Life is full of conflict. What separates humans from beasts is our ability to use our words to navigate conflict in a civil manner.
Civil discussion is an essential skill for everyone, especially in the corporate world. Effectively negotiating an agreement may seem intimidating at first, but by breaking down the fundamentals, you’ll quickly realize that empathy and understanding will get you much farther than persistence and pride.
5 Common Types of Negotiation and 1 Polarizing Pizza Topping
Imagine you and your coworkers are having a gathering. The get-together will take place during lunchtime, so food will be served. Everyone agrees on pizza, the great culinary unifier. Everyone also agrees that Panucci’s Pizza is the best shop in town.
But when it comes to toppings, talks break down. And this is a hill you’re willing to die on—especially when someone suggests pineapple.
You can’t imagine how anyone could enjoy such a heinous pizza topping, and yet a particular coworker insists. How can you prevent this tragedy?
Deploying one of the five most common types of negotiation may be your only hope. Here are your options:
- Distributive negotiation
- Integrative negotiation
- Team negotiation
- Multiparty negotiation
- Positional negotiation
Distributive negotiation is what most folks refer to as “haggling.” This tactic is most useful in situations like negotiating a bigger budget for your team.
With this technique, you could argue that the extra charge for pineapple on your pizza is simply outrageous. Maybe your coworker doesn’t care that the pineapple topping costs more, but what if only they had to pay more? Perhaps rather than splitting the bill evenly among the team, they could cover a bigger percentage. Or you could offer to split the cost of the pie itself, but insist they cover the tip.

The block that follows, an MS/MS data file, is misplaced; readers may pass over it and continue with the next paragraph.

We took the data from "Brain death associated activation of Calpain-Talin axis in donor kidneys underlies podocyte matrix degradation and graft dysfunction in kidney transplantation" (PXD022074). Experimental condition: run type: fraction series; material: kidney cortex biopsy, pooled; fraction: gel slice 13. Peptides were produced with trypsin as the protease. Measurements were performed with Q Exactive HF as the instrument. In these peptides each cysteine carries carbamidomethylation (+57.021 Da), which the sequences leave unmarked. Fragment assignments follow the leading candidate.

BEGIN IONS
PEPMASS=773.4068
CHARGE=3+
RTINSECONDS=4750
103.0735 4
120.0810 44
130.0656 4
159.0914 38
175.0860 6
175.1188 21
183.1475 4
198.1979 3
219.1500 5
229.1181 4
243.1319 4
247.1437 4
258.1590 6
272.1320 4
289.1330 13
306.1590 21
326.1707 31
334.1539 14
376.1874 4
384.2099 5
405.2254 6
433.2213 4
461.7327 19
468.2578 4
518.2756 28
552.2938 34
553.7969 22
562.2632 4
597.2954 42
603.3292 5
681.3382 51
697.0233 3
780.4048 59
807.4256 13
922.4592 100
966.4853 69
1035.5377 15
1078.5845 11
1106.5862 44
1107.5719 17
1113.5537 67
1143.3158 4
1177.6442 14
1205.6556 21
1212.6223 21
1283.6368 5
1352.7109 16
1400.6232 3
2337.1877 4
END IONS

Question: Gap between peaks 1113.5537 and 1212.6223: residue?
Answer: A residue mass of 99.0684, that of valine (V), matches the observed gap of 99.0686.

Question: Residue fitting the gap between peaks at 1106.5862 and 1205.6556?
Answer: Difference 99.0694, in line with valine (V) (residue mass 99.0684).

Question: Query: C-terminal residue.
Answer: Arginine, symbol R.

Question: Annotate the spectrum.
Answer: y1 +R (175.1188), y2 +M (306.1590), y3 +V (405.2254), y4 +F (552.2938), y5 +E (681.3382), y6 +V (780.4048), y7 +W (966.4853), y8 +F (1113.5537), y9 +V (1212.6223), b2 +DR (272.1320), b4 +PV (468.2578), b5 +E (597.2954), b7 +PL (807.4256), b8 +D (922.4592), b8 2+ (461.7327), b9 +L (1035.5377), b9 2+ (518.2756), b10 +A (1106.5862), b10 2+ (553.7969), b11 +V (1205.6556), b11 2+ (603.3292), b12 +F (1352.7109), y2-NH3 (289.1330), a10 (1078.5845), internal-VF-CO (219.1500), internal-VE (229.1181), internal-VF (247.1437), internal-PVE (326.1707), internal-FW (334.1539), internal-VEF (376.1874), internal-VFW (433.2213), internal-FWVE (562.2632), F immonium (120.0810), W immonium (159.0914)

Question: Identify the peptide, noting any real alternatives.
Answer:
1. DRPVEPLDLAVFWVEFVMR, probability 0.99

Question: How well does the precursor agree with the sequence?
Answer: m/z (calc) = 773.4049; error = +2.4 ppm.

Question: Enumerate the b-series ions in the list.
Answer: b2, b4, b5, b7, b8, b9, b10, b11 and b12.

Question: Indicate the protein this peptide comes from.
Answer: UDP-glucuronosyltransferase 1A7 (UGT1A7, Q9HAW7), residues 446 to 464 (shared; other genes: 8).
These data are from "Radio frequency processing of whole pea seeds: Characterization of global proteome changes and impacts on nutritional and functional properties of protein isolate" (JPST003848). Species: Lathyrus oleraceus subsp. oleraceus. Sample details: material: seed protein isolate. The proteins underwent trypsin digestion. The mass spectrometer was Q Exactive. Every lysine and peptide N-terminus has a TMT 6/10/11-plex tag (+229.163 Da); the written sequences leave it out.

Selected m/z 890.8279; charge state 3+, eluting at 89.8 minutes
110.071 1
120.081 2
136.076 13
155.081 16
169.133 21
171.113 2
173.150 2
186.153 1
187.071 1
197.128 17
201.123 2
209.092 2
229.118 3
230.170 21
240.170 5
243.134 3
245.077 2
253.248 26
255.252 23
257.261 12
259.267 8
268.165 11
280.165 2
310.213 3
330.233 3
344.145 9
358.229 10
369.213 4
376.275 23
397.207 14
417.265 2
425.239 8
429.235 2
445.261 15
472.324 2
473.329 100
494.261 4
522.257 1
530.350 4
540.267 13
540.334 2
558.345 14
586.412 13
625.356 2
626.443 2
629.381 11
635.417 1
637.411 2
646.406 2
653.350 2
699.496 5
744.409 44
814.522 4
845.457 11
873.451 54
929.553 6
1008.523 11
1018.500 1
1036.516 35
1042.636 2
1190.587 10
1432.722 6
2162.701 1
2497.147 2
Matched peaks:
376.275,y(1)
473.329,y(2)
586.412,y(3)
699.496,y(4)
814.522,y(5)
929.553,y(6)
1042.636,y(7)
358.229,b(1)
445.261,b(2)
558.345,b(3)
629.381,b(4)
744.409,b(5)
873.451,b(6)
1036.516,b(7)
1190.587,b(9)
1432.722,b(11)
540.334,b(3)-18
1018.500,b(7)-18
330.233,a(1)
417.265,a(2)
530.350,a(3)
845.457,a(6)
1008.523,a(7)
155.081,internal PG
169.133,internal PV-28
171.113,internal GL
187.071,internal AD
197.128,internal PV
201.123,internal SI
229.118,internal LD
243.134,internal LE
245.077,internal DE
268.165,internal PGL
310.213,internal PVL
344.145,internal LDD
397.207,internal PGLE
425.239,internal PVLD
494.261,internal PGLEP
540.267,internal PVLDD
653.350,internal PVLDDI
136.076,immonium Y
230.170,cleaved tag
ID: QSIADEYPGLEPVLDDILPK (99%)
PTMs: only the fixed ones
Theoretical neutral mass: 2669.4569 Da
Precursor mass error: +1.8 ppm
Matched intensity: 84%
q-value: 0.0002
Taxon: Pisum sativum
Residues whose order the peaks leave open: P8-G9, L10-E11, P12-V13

Your move, pineapple lover.
In an integrative negotiation, there’s more than one issue on the line. This means that, if an integrative negotiation is handled respectfully, it’s likely to result in a win-win situation.
While you despise your coworker’s taste in pizza toppings, they’re still a great member of your team. You don’t want to ruin a relationship over pizza—but you also don’t want pineapple on your pizza. So what if you order the pizza with half pineapple and half something reasonable, like black olives. Or, if you don’t want pineapple anywhere near your slices, you could suggest that they order a dedicated pineapple pie, and you order an entirely separate pizza.
But perhaps you’re only able to order a single pizza. Maybe concede on the toppings, but assert that you’d rather have a Caesar salad as a side dish over the French fries they suggest.
In any of the above cases, you’re integrating the wants and needs of either party into a single agreeable outcome—and that makes for great integrative negotiation.
Team Negotiation & Multiparty Negotiation
Team negotiation and multiparty negotiation are similar in that they only occur with multiple people involved. As the names suggest, a team negotiation would have at least two teams, while multiparty negotiation would have at least three individuals in discussion.
If your pizza party causes a division among coworkers that results in groups vying for one option or the other, you might end up with Team Pineapple vs. Team Black Olives. Thus, it becomes a team negotiation.
The actual tactics for team or multiparty negotiation can be similar to other negotiation types. Perhaps you implement integrative tactics and order a pizza with each respective topping on half, or you go distributive and bring up the pizza party budget. In either case, if more than two people are involved, you and your coworkers are participating in a multiparty or team negotiation.
This method differs from the rest because you’re starting out with your bottom line already in place: You do not want pineapple on your pizza, plain and simple.
If both parties in a positional negotiation refuse to budge, it’s easy to see why this is often viewed as one of the least productive methods of negotiation. With that in mind, positional negotiation can be a useful last resort when you’re truly drawing a line in the sand and ready to walk away.
While these five methods of negotiation are the most common, they aren’t necessarily the most effective. This is where principled negotiation comes in.
What is principled negotiation and why does it matter to you?